"It's got to come into the reality that policeman are our friends and they're not out just to get us. That's a perception that has yet to take root in the black community," Perkins said. "But it was hard to get [Moore] to agree to it at first. Moore came in talking to us in the community like we were children, like we didn't know what crime was. It all amounted to a problem with perception to him. My car was stolen out of my yard less than six months ago. That wasn't a perception. When my daughter's and my granddaughter's cars were stolen and cars were broken into in our place those were not perceptions. Those were realities. I felt that [Moore] was saying that we were crazy, that we just didn't know."
The 'P' Word
Perkins' reference to Moore's "perception" stems from local media's summation of a statement Moore made at a 2003 press conference, saying "the numbers show the perception of crime in Jackson is worse than the reality." It was a summary that stuck in the minds of Jackson residents, seeding bitterness between them and Moore and sparking a host of reactionary editorials and statements, such as one from former Metro Crime Commission-Safe City Watch community affairs Director Rick Whitlow, claiming that Moore was out of touch with Jackson residents.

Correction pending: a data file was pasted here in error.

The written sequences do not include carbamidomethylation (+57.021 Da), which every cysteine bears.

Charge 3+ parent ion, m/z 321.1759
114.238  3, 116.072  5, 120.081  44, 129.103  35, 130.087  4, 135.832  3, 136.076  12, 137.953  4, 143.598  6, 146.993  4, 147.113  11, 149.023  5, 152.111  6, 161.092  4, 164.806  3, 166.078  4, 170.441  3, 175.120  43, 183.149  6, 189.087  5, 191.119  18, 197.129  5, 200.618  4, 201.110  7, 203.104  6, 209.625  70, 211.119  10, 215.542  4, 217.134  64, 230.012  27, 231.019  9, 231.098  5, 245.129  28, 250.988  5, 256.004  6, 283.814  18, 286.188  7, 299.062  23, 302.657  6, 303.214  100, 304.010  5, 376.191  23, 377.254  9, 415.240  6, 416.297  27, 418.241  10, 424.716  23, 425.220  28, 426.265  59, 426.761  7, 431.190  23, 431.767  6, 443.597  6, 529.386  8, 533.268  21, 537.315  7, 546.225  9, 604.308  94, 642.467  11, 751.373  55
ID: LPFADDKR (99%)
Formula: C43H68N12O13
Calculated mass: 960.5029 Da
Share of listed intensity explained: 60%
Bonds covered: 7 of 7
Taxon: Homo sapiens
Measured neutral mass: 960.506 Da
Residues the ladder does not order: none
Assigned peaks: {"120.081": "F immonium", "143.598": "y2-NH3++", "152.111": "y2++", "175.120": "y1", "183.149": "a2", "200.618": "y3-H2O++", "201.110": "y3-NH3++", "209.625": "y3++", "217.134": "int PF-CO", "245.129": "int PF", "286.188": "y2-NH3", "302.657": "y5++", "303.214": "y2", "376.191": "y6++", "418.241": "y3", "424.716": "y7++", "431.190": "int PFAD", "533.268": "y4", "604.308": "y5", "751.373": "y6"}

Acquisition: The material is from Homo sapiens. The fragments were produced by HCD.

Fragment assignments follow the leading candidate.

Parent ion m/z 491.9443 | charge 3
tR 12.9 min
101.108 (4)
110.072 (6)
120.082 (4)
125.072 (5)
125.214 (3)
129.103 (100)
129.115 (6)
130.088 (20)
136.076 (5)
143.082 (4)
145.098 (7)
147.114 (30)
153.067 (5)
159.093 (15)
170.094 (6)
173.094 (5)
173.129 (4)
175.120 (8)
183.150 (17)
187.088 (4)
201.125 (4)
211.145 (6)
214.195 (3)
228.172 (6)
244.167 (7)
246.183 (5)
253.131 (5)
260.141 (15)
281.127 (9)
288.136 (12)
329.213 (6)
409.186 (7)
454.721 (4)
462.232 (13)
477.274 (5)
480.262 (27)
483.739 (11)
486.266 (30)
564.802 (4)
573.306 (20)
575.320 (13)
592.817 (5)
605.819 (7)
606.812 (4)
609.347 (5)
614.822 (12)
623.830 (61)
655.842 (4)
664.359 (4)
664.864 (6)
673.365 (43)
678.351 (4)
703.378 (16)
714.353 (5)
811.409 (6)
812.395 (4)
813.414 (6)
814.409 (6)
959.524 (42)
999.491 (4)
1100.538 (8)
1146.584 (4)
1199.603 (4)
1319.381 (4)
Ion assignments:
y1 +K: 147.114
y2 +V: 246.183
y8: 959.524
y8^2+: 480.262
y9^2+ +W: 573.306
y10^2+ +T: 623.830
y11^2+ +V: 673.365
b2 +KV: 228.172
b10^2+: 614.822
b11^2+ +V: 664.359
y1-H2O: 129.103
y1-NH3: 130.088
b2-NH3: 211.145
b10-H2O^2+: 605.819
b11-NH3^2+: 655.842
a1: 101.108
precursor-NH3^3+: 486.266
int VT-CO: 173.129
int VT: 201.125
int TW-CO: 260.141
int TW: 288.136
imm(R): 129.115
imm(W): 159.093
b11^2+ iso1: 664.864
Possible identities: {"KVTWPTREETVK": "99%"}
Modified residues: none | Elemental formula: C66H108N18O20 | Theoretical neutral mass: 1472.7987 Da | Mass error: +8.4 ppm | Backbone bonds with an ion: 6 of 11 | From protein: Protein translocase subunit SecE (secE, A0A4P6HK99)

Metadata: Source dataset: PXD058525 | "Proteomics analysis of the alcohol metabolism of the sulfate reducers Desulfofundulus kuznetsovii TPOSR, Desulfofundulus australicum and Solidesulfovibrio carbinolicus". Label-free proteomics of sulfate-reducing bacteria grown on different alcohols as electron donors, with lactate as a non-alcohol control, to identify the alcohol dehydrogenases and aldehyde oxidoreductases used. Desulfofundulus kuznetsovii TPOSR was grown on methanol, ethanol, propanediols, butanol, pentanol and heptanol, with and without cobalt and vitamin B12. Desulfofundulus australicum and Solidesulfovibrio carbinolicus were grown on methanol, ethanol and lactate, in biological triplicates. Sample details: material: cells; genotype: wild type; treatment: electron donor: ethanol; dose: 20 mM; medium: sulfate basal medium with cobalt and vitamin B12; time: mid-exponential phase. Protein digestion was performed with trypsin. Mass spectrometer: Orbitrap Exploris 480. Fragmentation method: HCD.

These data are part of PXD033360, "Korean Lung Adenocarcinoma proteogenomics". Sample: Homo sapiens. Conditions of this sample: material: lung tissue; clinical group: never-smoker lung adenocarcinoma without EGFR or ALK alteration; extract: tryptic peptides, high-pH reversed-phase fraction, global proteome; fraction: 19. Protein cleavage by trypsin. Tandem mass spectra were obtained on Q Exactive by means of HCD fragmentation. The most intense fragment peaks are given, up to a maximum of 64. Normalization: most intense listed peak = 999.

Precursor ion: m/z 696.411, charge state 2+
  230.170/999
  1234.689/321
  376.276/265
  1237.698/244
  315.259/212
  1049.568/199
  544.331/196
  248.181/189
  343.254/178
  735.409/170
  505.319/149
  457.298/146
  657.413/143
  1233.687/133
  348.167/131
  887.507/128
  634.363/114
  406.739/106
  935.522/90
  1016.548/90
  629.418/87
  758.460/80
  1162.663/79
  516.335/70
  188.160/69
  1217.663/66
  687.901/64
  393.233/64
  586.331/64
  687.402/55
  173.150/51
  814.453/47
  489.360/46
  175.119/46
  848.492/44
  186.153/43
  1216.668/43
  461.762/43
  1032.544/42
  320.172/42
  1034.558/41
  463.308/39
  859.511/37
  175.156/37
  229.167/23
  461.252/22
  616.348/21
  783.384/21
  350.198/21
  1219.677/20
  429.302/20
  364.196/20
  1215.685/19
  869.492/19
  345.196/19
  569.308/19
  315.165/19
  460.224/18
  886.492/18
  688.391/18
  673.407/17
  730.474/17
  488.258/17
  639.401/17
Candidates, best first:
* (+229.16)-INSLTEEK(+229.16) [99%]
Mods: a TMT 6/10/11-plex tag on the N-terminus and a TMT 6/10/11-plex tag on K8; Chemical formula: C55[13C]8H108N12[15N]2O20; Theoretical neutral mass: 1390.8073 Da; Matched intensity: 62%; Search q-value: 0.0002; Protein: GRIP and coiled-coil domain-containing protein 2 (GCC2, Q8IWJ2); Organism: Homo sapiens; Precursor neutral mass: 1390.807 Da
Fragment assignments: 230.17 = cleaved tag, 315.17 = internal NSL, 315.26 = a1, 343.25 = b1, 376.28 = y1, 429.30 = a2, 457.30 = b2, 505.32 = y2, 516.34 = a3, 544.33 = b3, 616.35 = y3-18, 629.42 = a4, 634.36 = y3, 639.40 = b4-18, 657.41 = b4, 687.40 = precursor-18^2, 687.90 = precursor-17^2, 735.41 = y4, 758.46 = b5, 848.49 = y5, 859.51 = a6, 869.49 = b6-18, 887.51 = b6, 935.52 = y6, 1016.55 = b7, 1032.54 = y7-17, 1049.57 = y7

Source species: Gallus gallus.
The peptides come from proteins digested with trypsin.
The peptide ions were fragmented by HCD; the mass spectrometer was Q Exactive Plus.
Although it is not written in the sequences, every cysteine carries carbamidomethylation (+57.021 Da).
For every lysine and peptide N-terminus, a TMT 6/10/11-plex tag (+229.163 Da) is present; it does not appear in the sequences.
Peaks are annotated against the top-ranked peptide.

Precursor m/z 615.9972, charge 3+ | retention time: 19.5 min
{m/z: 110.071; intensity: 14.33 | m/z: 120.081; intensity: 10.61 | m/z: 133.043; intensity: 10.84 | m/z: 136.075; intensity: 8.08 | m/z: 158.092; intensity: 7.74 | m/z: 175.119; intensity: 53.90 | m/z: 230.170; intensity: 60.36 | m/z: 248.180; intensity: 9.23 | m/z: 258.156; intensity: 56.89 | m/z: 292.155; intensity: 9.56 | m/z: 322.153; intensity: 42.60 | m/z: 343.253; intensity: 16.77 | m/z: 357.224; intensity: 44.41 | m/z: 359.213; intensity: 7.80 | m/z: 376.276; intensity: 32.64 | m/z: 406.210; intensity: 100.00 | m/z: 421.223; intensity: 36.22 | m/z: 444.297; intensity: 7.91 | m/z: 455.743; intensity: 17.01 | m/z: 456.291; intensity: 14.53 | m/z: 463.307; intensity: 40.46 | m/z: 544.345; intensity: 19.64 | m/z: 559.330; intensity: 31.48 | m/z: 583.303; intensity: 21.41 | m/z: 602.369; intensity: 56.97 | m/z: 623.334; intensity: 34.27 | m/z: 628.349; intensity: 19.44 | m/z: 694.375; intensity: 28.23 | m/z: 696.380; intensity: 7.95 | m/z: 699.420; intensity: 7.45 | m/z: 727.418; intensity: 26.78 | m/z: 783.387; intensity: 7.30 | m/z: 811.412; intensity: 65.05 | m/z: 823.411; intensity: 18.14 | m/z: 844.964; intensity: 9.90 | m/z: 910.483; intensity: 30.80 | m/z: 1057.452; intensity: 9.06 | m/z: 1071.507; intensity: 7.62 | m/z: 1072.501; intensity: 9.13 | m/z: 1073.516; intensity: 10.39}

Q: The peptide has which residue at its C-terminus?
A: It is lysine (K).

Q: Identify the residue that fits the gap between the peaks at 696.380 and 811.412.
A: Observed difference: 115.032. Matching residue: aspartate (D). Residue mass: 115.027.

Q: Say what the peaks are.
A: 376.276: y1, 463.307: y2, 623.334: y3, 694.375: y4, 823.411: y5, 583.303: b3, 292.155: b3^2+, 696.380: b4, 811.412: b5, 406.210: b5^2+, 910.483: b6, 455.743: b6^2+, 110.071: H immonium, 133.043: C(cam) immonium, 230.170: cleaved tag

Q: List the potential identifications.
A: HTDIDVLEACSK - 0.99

"That 'p' word—perception—comes down to a quality-of-life issue," Whitlow said last year.
But Whitlow, now communications associate for the Mississippi Department of Human Services, said before leaving SafeCity Watch that Moore had improved the department and that the problem of crime now lay more with the court system's rapid-fire release of repeat offenders than the JPD's inability to nab them.
"When I first met with Moore as a representative of SafeCity Watch, it was clear at the time that the JPD had some serious wrinkles to iron out … but they've made some good improvements since then, and I have to say that a lot of the problems we face with crime these days has more to do with our court system," Whitlow said.